RSS (file format)

From Academic Kids

RSS is a family of XML file formats for web syndication used by news websites and weblogs. They are used to provide items containing short descriptions of web content together with a link to the full version of the content. This information is delivered as an XML file called RSS feed, webfeed, RSS stream, or RSS channel.

The acronym stands for one of the following standards:



RSS is widely used by the weblog community to share the latest entries' headlines or their full text, and even attached multimedia files. (See podcasting, broadcatching and MP3 blogs.)

The first online news site to use RSS feeds was in June of 2002. In 2004 and 2005, after several years of use by early adopters, use of RSS spread to many major news organizations, including Reuters and the Associated Press. Under various usage agreements, providers allow other websites to incorporate their "syndicated" headline or headline-and-short-summary feeds.

A program known as a feed reader or aggregator can check RSS-enabled webpages on behalf of a user and display any updated articles that it finds. It is now common to find RSS feeds on major web sites, as well as many smaller ones.

Client-side readers and aggregators are typically constructed as standalone programs or extensions to existing programs like web browsers. See List of news aggregators for a list of clients for various operating systems.

Web-based feed readers and news aggregators require no software installation and make the user's "feeds" available on any computer with Web access. Some aggregators syndicate (combine) RSS feeds into new feeds, e.g. take all football related items from several sports feeds and provide a new football feed. There are also search engines for RSS feeds like Feedster, Technorati, Pluck or Plazoo.

RSS feeds are typically linked to with an orange rectangle with the letters XML (Missing image
XML iconic button

) or RSS (Missing image
RSS iconic button



RDF Site Summary (RSS) was originally designed by Dan Libby of Netscape in 1999 for use on the My Netscape portal. But RDF tools were in short supply, which caused it to be stripped of much of its semantic feature set. While the format was technically valid RDF, it dropped many of the features (such as namespaces) necessary for actual RDF use [1] (

In the meantime, Dave Winer of UserLand Software had already designed his own XML syndication format for use on his Scripting News weblog, which he had been using since 1997 [2] (

Winer began working with Netscape, and many of the ScriptingNews syndication format's features were incorporated into the next revision of RSS. The new RSS 0.91 was renamed Rich Site Summary and dropped the pretense of using RDF. This resulted in a simpler XML format that was incompatible with the earlier version.

Some time after this, Netscape's interest in RSS disappeared, and UserLand took over as de facto maintainers. UserLand released its own version of RSS 0.91 with several minor incompatible changes.

In 2000 RSS was split into two development paths[3] (, one that favored modularization, and one that believed that the complexity of namespaces should be avoided.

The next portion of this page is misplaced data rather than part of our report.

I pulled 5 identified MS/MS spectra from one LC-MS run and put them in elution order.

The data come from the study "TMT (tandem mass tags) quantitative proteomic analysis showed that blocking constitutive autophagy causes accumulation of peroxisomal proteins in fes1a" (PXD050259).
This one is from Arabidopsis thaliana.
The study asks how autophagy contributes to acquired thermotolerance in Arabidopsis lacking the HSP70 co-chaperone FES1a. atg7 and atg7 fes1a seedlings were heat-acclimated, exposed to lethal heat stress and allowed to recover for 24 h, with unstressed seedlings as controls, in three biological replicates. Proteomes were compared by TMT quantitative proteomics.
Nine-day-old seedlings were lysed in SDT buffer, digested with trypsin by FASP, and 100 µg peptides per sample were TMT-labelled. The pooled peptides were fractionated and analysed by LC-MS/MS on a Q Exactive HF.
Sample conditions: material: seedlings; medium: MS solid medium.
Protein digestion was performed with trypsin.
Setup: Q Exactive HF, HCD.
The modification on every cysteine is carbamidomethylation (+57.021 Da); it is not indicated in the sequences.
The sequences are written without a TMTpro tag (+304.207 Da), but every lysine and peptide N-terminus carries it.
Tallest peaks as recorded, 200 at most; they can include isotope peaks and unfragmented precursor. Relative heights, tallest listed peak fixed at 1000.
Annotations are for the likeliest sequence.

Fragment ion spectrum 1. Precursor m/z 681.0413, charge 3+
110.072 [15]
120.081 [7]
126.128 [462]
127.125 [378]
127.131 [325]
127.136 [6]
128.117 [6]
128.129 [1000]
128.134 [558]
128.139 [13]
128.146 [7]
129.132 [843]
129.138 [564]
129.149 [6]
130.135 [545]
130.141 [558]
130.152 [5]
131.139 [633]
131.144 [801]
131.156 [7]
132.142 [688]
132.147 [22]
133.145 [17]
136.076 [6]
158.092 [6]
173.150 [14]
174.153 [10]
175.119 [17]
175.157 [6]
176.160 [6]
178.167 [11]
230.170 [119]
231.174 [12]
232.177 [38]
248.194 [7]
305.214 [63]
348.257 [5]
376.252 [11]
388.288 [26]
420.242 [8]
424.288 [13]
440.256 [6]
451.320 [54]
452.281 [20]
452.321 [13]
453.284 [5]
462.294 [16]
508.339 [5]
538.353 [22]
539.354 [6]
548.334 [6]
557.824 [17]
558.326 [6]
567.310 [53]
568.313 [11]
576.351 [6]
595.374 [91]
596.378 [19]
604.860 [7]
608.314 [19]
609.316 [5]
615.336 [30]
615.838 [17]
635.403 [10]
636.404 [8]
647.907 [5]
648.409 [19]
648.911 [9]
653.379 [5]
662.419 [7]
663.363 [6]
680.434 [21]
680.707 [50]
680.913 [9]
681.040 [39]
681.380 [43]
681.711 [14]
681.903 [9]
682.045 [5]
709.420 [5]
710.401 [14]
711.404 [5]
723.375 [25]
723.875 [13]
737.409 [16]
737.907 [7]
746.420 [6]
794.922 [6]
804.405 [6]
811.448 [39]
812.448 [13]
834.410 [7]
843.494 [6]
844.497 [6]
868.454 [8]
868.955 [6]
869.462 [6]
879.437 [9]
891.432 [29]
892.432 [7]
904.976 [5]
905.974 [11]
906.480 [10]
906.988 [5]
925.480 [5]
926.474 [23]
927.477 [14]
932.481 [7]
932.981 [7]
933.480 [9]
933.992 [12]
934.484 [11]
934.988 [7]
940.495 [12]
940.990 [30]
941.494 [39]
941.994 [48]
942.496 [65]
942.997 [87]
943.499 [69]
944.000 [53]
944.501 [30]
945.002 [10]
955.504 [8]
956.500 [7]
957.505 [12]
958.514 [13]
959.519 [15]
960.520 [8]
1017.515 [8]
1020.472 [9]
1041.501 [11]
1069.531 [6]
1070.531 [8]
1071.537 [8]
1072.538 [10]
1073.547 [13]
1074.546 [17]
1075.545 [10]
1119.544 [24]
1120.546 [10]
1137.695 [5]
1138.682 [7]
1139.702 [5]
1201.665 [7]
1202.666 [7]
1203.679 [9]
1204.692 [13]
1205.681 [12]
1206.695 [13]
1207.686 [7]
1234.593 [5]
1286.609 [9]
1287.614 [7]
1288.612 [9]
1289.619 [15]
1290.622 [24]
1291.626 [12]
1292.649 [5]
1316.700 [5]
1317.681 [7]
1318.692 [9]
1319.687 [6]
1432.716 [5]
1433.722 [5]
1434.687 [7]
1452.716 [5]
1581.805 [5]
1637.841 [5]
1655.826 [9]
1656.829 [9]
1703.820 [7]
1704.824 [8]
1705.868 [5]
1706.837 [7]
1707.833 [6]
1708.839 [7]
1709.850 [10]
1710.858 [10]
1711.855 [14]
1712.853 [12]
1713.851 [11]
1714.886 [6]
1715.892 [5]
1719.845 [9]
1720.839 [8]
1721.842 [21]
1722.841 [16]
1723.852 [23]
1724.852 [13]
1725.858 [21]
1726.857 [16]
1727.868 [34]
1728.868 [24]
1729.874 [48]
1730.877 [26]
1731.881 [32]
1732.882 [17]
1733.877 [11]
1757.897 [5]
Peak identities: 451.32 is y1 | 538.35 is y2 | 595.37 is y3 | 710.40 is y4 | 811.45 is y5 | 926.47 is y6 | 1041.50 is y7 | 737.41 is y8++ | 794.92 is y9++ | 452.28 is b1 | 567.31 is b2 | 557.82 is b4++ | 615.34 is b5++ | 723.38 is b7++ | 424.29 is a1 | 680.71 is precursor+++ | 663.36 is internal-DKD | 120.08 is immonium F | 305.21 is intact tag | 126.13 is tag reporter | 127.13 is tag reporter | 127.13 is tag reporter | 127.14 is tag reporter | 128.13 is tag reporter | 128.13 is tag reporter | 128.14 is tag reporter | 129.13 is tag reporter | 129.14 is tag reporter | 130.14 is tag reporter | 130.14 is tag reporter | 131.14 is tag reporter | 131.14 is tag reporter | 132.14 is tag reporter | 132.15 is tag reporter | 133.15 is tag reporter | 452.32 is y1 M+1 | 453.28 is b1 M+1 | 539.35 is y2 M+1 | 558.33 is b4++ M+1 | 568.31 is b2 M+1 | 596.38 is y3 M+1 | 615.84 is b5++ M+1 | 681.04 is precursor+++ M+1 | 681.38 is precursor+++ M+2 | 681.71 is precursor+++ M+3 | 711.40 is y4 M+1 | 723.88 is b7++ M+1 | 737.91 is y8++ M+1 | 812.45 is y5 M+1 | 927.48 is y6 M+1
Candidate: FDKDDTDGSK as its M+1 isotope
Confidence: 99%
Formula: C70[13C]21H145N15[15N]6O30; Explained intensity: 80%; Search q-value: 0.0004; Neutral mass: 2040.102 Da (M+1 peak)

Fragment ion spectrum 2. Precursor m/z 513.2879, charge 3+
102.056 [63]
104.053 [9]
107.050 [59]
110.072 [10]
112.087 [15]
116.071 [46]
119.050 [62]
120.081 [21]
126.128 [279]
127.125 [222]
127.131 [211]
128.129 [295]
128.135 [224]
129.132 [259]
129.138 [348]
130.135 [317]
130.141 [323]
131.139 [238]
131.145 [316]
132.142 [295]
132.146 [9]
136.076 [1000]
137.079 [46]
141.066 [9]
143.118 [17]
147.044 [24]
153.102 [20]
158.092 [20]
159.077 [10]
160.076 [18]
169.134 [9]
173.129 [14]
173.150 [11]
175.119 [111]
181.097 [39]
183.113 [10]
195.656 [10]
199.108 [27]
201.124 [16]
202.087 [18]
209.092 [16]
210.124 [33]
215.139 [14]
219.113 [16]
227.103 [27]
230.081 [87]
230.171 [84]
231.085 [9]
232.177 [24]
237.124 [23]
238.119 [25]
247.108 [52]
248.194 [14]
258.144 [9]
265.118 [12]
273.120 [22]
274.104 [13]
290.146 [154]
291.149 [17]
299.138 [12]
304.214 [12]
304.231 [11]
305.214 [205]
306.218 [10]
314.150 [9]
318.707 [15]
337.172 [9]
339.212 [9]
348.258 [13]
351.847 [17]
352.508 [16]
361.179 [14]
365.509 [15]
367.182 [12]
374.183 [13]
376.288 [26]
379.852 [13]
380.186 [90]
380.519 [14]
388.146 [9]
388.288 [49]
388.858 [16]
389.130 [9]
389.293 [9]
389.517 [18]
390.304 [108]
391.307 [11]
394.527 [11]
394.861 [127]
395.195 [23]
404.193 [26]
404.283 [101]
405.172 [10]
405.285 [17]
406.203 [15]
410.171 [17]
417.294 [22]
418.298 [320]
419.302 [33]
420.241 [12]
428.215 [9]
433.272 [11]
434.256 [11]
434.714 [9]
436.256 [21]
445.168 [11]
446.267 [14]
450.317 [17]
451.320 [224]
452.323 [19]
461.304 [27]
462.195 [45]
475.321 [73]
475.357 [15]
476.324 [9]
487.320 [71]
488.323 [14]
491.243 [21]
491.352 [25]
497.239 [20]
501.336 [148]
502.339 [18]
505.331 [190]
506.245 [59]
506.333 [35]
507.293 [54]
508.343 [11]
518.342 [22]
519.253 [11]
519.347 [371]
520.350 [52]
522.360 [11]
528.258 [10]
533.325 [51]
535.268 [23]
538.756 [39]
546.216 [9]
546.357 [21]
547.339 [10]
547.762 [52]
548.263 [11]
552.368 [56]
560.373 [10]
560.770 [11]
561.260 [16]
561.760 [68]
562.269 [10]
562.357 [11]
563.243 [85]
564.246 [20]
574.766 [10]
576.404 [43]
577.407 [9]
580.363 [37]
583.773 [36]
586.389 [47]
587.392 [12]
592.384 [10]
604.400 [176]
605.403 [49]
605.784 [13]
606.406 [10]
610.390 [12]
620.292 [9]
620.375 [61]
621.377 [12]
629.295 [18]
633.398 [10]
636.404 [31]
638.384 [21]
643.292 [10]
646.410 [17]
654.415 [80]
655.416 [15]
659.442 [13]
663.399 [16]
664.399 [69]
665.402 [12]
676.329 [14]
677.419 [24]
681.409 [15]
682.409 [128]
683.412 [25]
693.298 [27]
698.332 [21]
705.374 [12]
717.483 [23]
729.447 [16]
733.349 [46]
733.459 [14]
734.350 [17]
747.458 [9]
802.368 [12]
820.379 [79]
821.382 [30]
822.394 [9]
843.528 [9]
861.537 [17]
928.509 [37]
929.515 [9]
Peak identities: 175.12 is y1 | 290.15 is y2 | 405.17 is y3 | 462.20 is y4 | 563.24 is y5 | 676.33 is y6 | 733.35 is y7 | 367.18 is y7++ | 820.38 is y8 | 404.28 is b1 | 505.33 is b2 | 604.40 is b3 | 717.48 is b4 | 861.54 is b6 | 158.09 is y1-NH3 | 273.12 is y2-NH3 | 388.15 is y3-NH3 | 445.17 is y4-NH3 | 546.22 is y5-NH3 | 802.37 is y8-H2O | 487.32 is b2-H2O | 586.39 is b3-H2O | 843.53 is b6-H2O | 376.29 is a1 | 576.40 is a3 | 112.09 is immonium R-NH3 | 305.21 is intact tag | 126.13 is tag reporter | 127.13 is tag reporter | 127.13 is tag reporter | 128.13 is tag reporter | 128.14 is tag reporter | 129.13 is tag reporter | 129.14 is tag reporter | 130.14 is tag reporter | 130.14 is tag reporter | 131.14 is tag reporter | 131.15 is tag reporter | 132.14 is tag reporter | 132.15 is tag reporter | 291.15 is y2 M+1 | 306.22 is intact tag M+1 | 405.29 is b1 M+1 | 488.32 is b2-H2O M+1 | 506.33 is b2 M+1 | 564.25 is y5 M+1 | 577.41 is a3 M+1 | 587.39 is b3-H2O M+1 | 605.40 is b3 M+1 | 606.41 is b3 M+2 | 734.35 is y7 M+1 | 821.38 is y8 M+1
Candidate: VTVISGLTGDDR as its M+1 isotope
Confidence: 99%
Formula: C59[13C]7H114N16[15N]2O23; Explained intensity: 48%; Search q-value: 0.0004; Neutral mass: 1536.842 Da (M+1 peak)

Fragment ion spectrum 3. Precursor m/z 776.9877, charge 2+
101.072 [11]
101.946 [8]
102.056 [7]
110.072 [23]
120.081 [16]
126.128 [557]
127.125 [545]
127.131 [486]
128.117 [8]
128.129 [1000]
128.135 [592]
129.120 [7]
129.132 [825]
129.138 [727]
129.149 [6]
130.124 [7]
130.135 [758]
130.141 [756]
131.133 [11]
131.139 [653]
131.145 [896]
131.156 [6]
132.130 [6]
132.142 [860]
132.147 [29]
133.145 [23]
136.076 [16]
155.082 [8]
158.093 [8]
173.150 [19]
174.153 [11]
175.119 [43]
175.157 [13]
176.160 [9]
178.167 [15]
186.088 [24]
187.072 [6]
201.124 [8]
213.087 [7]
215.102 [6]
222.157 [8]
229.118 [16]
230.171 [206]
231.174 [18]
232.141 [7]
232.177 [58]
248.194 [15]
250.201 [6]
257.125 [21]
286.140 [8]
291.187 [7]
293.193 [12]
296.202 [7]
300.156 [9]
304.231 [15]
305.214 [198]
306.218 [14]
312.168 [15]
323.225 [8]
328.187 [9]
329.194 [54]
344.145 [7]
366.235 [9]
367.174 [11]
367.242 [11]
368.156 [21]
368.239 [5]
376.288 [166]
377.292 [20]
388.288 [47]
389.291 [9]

In August of 2000, a group of developers organized in the rss-dev ( mailing list published a proposed specification for RSS 1.0 ( [4] ( This format reintroduced the originally intended RDF and was designed to allow for extension through modules ( While it is often stated that RSS 1.0 is derived from and compatible with RSS 0.90, the two formats' use of different namespaces has been cited as a problematic source of incompatibility [5] (

The new, more complicated format was not well-received by many. Especially vocal were those who saw the name "RSS 1.0" as an attempt at hijacking their format [6] ( An acrimonious debate about whether RSS 1.0 should be renamed played out on the rss-dev list and public weblogs, with both sides claiming that they had the right to the name.

Later in 2000, only ninteen days after the final publication of the RSS 1.0 specification, Winer published RSS 0.92 (, a minor and (mostly) compatible improvement on RSS 0.91. Winer promoted the format to organizations including The New York Times.

In what was seen as an attack on the RSS 1.0 name, Winer published RSS 2.0 in 2002, emphasizing "Really Simple Syndication" as the meaning of the three-letter abbreviation. RSS 2.0 remained largely compatible with RSS 0.92, and added the ability to extend the format by placing extension elements in their own namespaces.

The latest version of the 2.x line is RSS 2.0.1. Winer and Userland Software assigned ownership of the new specification to Harvard's Berkman Center for the Internet & Society in 2003 and named an advisory board (, from which Winer subsequently resigned.


RSS refers to multiple syndication formats (with multiple versions), which are all incompatible to some degree. Some disagree, pointing out that most developers have been able to support all the versions found in the field with only a moderate amount of complaining.

Additional incompatibilities arose when publishers began putting HTML content in an item's description, since most RSS specifications are unclear as to how embedded markup should be encoded. Other feed authors mixed features of the different standards, or added new features supported only by certain feed readers or aggregators, thus producing RSS feeds that do not meet any of the standards and sometimes are not even well-formed XML.

Partly because of these confusions and incompatibilities, the IETF developed a third similar (but differently-named) XML syndication format called Atom. (Some have argued that the creation of yet another format only confuses things further.)

See also


be:RSS da:RSS de:RSS et:RSS eo:RSS es:RSS fr:Rich Site Summary hu:RSS (fájl formátum) ko:RSS ja:RSS lv:RSS protokols minnan:RSS nl:RSS pl:RSS ru:RSS zh:RSS sv:RSS he:RSS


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